Do: Understand Your Skin
It's time to find out more about your skin type. "In your 20s skin is changing, and the focus is transitioning from breakouts into anti-aging," says Renee Rouleau. Take the quiz on her website (reneerouleau.com) to help identify your face situation. If you're still in doubt, consult a dermatologist.
"What's going on in the 20s is skin cells are regenerating fast, which means skin is still young and youthful-looking."
Do: Give Your Neck Some Love
"Someone once told me, 'You're only as young as your neck,'" Rouleau says. "Starting in your 20s, treat your neck as an extension of your face": use sunscreen, cleanser, moisturizer, and even your face exfoliator on the neck area.
Don't: Neglect Moisturizer
"Skin needs water to stay healthy, so use a moisturizer that's appropriate for your skin type," Rouleau says. If you're worried by heaviness, try an oil-free formula.
Do: Indulge in Facials
Save up some money, because Rouleau suggest getting a facial every season. "Most people in their 20s need improvement on managing clogged pores, occasional breakouts, and discoloration left from said breakouts," she says. These can be remedied with light chemical peels, but a facial is even more effective. "Deep pore-cleansing facials will clear clogged skin and even out skin tones."
Don't: Treat Adult Acne Like Teenage Acne
Just when you thought breakouts were over, there are some new blemishes in town, but for new reasons, including, possibly, prescribed medications. "If people are taking any prescription medications, whether it's for acne or birth control pills—make sure to reassess things with your doctor and see if these prescriptions [internal and topical] or dosages are still appropriate." Blemishes may also be more concentrated on your chin, which Rouleau says is most likely due to stress and hormones.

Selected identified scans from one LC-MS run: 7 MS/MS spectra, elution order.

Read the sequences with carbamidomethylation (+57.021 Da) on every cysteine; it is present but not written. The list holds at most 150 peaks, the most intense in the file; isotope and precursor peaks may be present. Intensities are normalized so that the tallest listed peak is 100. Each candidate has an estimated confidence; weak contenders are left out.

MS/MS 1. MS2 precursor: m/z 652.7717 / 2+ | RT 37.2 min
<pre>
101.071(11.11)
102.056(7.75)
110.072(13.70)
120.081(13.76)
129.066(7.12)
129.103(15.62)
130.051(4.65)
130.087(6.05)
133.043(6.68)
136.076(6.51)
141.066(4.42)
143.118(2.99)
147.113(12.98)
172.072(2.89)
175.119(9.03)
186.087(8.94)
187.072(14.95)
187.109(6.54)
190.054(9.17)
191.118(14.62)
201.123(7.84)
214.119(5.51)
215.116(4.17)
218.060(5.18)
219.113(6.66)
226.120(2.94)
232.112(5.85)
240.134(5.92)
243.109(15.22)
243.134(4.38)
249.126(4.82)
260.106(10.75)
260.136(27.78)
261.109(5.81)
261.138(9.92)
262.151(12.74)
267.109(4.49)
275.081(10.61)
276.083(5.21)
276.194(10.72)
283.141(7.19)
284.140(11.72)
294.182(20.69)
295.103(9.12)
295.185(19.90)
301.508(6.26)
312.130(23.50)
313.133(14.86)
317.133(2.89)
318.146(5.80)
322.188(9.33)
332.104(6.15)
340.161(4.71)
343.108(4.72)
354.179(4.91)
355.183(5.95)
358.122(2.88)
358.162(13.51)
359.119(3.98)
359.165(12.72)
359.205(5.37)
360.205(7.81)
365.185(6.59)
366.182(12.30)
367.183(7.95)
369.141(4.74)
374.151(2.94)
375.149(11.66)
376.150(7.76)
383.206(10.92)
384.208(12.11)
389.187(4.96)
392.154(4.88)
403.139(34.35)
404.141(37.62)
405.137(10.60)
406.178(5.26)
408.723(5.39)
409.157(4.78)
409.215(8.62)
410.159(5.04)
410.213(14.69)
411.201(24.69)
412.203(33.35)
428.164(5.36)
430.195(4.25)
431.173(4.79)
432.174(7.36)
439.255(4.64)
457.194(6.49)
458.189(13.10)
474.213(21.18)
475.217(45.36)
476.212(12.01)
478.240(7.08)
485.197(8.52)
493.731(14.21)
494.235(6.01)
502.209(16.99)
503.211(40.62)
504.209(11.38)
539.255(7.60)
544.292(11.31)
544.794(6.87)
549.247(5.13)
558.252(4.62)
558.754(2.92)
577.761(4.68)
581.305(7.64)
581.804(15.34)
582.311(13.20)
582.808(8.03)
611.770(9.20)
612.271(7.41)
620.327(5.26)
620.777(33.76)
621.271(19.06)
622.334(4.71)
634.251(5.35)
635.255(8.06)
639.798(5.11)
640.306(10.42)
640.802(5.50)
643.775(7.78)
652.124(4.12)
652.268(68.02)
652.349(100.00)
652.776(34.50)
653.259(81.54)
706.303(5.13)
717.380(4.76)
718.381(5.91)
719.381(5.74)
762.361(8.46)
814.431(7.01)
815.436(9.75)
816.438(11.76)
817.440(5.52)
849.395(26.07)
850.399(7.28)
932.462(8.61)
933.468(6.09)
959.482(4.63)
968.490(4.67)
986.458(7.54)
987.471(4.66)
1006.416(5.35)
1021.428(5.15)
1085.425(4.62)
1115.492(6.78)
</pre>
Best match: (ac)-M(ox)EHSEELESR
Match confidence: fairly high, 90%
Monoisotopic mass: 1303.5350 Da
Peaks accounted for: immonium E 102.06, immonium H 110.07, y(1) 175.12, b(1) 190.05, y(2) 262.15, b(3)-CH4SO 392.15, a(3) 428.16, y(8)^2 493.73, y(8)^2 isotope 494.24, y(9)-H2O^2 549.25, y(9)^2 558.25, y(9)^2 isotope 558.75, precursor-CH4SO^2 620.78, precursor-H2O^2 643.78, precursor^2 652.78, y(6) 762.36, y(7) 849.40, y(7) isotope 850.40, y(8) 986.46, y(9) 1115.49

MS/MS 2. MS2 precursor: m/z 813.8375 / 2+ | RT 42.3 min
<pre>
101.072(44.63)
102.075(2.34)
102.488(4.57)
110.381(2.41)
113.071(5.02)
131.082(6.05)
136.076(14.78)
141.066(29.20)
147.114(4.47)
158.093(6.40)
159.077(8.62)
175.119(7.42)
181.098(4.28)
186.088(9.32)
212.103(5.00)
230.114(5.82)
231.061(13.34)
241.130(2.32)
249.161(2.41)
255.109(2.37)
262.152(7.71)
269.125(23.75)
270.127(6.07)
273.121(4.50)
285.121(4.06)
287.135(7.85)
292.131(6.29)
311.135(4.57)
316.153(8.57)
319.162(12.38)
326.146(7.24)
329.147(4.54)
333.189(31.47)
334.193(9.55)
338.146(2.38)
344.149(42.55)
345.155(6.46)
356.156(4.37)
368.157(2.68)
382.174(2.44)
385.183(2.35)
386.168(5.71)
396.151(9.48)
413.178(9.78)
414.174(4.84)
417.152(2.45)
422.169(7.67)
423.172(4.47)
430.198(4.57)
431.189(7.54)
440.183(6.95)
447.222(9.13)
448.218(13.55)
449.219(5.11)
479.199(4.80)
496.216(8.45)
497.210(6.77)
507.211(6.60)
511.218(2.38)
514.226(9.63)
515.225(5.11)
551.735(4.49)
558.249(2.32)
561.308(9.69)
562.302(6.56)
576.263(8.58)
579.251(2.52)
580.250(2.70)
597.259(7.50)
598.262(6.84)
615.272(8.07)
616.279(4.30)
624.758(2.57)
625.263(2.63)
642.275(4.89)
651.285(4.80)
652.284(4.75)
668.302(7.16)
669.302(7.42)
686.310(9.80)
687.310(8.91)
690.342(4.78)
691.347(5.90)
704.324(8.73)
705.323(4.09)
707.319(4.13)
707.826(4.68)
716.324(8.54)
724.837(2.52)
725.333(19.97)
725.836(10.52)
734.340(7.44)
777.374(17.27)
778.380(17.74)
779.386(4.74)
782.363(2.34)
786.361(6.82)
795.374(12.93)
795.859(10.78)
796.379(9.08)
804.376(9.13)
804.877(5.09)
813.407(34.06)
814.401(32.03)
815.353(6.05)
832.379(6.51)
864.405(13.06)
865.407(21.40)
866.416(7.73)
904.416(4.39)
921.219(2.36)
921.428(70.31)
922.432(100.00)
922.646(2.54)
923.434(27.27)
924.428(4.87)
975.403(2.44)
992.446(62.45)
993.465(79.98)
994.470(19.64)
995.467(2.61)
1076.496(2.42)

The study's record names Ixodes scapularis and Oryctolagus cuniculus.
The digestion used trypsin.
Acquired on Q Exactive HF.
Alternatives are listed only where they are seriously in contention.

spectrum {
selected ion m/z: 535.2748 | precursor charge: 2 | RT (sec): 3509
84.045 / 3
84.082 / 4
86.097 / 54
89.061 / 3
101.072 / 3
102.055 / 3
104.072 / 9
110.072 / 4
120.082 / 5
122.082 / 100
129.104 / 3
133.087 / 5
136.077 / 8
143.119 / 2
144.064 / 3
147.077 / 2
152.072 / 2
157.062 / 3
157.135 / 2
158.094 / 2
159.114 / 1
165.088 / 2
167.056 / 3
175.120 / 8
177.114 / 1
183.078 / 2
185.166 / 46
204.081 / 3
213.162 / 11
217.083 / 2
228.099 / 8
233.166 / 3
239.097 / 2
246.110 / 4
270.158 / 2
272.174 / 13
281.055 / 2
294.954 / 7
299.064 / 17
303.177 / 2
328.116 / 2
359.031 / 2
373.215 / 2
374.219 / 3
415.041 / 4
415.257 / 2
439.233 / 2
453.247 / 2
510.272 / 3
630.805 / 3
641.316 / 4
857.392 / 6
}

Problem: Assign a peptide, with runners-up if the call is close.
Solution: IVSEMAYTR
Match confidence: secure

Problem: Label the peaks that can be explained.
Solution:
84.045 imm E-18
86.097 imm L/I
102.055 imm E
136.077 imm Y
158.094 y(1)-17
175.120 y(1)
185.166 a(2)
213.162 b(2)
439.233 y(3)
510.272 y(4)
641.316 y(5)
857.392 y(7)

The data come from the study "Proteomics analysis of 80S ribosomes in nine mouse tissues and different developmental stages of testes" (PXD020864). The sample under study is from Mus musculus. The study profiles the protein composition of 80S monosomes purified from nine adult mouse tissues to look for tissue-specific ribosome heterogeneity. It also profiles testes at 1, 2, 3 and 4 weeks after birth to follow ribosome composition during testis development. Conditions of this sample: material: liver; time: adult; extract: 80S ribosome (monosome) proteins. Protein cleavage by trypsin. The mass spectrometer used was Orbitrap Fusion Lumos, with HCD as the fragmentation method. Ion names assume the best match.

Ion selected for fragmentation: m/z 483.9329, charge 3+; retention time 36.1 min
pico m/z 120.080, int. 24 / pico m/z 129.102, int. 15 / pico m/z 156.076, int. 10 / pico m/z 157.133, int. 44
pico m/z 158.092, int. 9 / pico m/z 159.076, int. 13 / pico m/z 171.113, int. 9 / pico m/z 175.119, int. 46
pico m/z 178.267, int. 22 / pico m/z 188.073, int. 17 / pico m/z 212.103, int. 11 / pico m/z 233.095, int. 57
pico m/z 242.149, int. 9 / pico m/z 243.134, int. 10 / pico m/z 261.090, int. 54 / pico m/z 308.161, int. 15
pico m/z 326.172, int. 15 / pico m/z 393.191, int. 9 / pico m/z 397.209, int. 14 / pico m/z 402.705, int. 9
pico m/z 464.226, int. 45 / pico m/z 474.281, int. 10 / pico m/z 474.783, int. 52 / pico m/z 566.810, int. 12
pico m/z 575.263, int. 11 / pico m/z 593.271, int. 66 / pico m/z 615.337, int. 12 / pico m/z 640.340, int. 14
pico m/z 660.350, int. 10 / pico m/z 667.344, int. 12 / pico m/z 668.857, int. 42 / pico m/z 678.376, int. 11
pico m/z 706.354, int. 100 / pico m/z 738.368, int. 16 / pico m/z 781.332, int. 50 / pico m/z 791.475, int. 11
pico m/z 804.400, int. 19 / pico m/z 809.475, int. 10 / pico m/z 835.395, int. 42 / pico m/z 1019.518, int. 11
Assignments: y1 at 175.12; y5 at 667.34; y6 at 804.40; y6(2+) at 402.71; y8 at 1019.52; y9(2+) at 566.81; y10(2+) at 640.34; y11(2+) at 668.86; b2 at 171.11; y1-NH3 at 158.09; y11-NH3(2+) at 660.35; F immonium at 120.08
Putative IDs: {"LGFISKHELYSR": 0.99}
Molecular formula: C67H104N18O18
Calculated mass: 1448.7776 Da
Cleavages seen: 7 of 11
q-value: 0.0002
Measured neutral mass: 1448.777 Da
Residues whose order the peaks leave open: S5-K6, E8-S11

Instead of smearing acne-fighting products all over the place, only treat the irritated areas. Astringents and strong cleansers can be harsh, and using them on non-blemished areas can dry out skin. "Focus more on purchasing effective spot treatments," Rouleau says, "and then just treat smaller areas."
Don't: Use Irritating Products
Rouleau suggests removing alcohol and sulfates, which can dehydrate skin, from your product lineup. Look for toners and cleansers—or really any skin-care goods—that don't include them.
Do: Say Yes to Vitamin C
A lot of 20-somethings wonder if their routine should have an anti-aging component. The answer is both yes and no: "Young skin is already metabolically active," Rouleau says, which means that skin is quickly regenerating and doesn't need anti-aging ingredients such as peptides and vitamin A, which can be too stimulating.
"Sunscreen is the number one most biologically active anti-aging product on the planet."
But if you want to get a head start on preventing fine lines and discoloration, start with something tame such as vitamin C. "Using a vitamin C serum every day is great—it's like putting a bodyguard over your skin cells to prevent free-radical, sun, and environmental damage," she says. Rouleau recommends applying these before sunscreen.
Do: Use Sunscreen, Duh
"Sunscreen is the number one most biologically active anti-aging product on the planet," Rouleau says. Although people want to avoid greasy and thick formulas, that's no reason to skip it: find a sunscreen that works for you (there are light ones out there, we swear!). Apply one ounce to your face and neck every day.
Do: Invest in an Eye Cream
A lightweight eye treatment will help brighten your eyes and fight the effects of partying, studying, and working overtime, all of which can cause dark circles.